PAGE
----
It’s good to be home. Back in the, back in the, back in the USA that is.
Yeah, a bit of culture shock, but it is offset by a few things. While there are the usual biggies we miss when we’re away – friends and family of course – there are the little things as well. Like taking a shower and not soaking the whole bathroom because the shower is really just stuck on the wall in most places rather than compartmentalized in a tub. I’m glad to have a quiet night of sleep, undisturbed by fighting dogs, prayer bells and honking horns. I missed The Daily Show although I’d hoped that The Colbert Report would have dramatically improved while I was gone. It hasn’t. And, yes, I missed cheese. (I like cheese.) Sounds silly I know but it’s hard to get real cheese in India. Funny because, as you may be aware, there are an awful lot of cows.
Further, I’m glad to sleep in the same bed for more than three nights in a row. I’m also happy to be out of cities where blowing one’s nose results in an unseemly grayish sample, the result of the exhaust, dust and general detritus that colors India’s air.
On the other hand, it’s tough to adjust to the prices. Everything in the US now seems so darn expensive. I have to fight the urge to ring for the manager at my local supermarket and berate him for the cost of an apple or a jug of milk and then offer a more reasonable price from which we can begin our haggling.
Another tricky adjustment is what I’ll call Bodysnatcher Syndrome. I’ll go out to get the mail or drive to the store (yes, driving in a more rule-bound system is different as well – as is crossing the street as I now keep checking right – left – left – right – right – left to compensate for the left-side drive and the possibility of reverse traffic on one-way streets) and it hits me: Where are all the people?!?! The amount of space is a bit eerie after the chockablock crowds of India; no one in India will say “sorry” or “excuse me” if he or she bumps into you – why bother when there are a billion people, it’s a fact that you’re going to rub shoulders once in a while so why waste time apologizing for it?
As for what I’ll miss about India that I can’t take home, there’s a lot. My surroundings seem rather plain without India’s dollops of unexpected color everywhere. The fresh food was great – save for the rather bland McAloo Tikki burger and its fellow offerings at the world’s favorite fast food joint. But to that end, I’m also going to miss the luxury of having a whole country that understands how to make a meatless dish. We haven’t quite gotten to the point here at home. A few years ago I went to a lunch event where I’d requested the vegetarian meal. I showed up and found hot dogs and hamburgers. When I asked what the vegetarian option was one of the servers directed me to a dip tray with a few pieces of broccoli and baby carrots. Not much of a lunch.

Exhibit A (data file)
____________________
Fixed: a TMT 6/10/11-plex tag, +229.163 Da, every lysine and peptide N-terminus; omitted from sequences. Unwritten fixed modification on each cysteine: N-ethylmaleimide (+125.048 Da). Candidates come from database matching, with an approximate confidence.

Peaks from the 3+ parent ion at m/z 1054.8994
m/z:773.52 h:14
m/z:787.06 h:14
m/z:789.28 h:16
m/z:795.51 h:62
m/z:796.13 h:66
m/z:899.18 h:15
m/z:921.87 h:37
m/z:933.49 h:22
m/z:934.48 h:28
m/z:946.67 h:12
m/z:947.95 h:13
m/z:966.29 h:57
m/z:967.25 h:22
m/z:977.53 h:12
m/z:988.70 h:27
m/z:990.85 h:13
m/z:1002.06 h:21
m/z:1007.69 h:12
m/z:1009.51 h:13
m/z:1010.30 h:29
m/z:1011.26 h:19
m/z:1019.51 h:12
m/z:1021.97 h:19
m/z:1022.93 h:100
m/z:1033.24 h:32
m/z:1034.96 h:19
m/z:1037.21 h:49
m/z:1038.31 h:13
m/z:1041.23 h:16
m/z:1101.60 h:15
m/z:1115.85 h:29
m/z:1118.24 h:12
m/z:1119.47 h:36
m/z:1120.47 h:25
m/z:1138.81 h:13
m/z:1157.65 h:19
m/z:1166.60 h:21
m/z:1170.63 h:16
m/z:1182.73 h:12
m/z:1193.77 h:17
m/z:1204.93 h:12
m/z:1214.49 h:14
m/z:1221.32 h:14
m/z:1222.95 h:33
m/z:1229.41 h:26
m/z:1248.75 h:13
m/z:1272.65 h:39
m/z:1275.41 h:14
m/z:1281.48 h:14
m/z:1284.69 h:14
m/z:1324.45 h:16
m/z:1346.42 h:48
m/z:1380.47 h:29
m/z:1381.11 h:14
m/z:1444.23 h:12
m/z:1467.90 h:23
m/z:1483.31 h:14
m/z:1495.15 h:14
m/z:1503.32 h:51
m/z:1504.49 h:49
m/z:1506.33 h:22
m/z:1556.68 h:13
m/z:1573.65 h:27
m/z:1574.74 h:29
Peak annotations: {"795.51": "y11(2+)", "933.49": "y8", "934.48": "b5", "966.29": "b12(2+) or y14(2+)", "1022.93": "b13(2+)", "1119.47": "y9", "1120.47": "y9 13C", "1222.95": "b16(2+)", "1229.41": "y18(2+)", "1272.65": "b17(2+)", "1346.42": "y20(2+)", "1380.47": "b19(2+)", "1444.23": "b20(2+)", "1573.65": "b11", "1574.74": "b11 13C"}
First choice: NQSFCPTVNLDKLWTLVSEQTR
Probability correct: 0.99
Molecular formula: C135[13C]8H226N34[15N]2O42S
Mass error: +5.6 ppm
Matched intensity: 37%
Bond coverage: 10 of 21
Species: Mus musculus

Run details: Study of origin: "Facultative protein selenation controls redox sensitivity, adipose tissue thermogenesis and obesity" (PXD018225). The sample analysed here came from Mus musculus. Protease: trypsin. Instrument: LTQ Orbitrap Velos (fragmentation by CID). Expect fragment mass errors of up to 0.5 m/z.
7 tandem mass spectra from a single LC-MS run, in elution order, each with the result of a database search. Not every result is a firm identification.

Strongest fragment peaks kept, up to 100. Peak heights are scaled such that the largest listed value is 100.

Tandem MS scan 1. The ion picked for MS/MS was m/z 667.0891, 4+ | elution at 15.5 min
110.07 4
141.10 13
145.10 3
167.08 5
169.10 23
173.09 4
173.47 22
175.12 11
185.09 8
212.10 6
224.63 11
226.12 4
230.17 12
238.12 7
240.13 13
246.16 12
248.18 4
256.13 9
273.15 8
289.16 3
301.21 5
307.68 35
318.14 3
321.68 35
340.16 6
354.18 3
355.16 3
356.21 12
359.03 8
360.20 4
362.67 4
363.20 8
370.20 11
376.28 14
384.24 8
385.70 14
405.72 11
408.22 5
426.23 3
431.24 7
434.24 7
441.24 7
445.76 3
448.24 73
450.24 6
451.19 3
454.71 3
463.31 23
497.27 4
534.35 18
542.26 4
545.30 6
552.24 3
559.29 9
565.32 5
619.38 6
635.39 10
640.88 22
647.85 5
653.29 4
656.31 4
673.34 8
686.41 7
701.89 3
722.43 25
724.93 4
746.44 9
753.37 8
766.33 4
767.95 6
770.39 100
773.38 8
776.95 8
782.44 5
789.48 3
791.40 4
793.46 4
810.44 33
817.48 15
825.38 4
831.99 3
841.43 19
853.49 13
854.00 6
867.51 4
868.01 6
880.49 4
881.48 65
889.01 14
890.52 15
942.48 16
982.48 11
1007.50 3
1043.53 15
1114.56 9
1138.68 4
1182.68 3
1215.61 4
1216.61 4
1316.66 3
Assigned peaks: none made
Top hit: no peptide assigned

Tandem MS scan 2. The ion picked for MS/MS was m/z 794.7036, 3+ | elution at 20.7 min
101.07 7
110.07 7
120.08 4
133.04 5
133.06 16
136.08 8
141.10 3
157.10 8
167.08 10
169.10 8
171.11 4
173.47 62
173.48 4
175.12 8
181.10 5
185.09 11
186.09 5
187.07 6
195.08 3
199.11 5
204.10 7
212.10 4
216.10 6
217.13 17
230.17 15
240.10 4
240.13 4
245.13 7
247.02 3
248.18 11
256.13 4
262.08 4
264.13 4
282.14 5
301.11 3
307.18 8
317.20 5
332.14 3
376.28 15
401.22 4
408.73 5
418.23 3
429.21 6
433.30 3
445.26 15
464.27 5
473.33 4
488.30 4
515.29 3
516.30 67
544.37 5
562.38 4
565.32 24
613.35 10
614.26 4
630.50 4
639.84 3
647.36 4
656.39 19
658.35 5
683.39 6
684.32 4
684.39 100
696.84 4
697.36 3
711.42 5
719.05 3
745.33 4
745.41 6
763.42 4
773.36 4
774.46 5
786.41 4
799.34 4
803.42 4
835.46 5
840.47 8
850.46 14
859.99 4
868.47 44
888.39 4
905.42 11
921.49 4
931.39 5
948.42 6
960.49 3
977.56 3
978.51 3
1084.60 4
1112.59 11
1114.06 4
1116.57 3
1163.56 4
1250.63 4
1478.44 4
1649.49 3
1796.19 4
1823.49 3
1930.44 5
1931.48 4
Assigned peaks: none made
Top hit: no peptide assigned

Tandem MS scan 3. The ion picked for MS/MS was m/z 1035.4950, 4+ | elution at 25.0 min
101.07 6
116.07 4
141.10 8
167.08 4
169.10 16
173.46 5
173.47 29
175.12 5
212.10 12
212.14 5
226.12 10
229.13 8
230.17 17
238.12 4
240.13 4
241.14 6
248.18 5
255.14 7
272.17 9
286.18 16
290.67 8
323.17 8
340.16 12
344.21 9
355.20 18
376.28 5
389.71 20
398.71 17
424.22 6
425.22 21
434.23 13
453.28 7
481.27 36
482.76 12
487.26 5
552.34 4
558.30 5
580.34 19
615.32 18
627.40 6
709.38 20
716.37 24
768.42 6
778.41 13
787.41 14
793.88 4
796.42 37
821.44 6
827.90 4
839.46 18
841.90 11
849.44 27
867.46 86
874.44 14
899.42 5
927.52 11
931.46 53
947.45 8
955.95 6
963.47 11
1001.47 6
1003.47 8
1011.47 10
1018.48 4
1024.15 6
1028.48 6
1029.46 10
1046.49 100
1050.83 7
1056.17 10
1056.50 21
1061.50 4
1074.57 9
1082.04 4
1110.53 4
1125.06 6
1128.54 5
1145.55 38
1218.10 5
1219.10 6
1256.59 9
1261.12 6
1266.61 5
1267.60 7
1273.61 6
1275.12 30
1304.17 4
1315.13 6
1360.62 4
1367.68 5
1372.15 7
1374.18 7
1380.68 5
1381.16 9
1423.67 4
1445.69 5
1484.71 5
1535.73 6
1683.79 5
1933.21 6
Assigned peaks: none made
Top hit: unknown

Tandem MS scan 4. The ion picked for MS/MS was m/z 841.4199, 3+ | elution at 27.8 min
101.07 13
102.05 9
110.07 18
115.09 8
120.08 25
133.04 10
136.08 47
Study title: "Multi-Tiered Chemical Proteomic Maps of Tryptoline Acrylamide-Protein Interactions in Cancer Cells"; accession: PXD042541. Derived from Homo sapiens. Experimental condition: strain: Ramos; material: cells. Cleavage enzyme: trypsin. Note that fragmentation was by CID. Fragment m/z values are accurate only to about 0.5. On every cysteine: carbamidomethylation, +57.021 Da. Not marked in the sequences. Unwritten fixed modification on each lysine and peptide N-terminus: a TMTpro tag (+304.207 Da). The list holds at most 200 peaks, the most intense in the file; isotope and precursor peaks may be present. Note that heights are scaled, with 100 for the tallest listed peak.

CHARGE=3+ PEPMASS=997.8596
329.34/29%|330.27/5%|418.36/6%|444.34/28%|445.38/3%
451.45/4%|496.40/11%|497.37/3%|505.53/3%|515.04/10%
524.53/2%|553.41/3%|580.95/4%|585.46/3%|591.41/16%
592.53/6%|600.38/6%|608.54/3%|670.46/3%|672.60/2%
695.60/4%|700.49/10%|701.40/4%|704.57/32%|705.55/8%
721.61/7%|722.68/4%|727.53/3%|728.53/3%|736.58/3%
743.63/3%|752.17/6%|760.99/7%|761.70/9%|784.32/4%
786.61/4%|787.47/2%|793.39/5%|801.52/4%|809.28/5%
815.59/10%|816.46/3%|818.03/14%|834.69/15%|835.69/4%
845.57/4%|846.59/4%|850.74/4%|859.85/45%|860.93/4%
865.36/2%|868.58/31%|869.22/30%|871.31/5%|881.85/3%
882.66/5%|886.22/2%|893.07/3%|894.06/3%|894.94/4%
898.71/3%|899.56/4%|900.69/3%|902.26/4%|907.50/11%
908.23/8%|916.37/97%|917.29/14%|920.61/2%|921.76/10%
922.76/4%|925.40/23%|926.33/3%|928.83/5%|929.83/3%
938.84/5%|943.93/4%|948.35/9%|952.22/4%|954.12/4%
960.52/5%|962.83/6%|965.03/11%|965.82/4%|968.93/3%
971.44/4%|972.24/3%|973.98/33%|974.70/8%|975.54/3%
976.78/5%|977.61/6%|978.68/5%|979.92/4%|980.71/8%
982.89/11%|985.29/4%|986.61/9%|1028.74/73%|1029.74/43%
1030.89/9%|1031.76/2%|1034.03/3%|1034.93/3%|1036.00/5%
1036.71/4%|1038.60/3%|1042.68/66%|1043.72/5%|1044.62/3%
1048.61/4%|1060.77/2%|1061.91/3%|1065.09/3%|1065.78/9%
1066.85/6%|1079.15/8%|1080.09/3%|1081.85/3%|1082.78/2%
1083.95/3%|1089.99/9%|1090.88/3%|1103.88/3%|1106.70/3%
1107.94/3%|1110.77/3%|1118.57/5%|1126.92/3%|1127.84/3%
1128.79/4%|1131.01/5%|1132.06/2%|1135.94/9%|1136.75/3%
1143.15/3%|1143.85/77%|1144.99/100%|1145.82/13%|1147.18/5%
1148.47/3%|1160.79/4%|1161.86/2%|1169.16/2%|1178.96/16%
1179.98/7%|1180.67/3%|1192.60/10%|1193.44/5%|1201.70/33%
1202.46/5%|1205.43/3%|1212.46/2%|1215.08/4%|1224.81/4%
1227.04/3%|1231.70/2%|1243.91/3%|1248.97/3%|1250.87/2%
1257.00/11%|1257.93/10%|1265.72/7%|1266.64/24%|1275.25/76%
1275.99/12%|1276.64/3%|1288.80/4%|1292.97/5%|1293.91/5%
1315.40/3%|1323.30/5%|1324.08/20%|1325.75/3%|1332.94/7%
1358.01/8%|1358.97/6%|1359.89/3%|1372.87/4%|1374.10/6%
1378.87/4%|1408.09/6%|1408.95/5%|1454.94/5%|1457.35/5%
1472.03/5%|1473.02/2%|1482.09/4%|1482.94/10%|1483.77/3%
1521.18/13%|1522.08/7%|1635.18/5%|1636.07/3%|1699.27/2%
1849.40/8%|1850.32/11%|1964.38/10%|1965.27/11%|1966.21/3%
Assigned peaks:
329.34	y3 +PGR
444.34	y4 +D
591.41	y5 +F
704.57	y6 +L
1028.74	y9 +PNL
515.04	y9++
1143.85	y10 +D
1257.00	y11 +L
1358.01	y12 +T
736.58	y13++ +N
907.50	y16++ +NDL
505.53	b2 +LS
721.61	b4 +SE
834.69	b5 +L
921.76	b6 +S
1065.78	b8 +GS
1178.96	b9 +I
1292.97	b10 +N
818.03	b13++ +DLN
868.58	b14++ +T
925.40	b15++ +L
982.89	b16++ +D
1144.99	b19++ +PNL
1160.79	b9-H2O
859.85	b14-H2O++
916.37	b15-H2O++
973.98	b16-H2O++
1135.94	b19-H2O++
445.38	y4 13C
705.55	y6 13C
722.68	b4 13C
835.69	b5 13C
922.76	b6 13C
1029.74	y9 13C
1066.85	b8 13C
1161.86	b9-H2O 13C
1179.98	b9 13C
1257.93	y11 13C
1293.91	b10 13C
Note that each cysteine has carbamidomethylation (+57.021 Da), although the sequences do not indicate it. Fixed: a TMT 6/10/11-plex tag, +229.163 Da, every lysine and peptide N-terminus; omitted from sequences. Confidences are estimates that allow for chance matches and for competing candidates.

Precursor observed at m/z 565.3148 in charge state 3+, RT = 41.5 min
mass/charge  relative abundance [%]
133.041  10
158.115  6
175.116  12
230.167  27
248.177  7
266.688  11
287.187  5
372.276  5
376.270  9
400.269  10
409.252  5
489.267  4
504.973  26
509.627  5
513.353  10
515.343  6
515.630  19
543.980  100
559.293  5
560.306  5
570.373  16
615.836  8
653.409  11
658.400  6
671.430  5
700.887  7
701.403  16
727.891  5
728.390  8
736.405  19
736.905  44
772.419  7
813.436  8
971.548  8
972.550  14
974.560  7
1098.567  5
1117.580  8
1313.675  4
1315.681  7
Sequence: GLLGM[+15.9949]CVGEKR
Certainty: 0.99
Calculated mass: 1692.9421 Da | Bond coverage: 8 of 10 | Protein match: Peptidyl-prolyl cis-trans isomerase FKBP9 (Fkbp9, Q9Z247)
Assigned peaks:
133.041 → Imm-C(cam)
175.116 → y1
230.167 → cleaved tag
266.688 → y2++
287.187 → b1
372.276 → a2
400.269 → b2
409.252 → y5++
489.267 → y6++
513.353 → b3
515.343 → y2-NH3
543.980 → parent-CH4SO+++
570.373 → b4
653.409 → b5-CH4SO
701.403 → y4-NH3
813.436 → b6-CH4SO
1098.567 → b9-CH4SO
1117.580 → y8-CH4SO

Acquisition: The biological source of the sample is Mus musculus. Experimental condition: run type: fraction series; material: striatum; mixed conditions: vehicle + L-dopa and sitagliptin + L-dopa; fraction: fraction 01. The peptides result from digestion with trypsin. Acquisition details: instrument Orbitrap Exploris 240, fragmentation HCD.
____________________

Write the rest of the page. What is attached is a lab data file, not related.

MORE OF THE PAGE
And then there’s the energy. I guess there’s a bit of Charles’ Law or thermodynamics or whatever with India: there are a lot of people in a confined space all moving around so there’s bound to be some energy created. But it’s more than just a swirl of people coming together. India has a feel. You can’t neglect the poverty, but it is generally upbeat and positive. It’s interesting to be in the midst of societal change on a continental level. Argue as you will whether it’s a good thing that India is changing and modernizing, there’s no escaping that the feel here is different than other developing countries (I grew up with the term “third world” but that seems un-PC these days). In Syria, Ecuador, Bulgaria or a host of other countries that are even doing better than India on a per-capita basis, (India: $620, Syria: $1190, Ecuador: $2180, Bulgaria: $2740), you don’t get the feeling there’s a lot of optimism there. Syria may not be much different in 10 years (um, provided they don’t get a surprise visit from the Third Army) but India in a decade will certainly look different.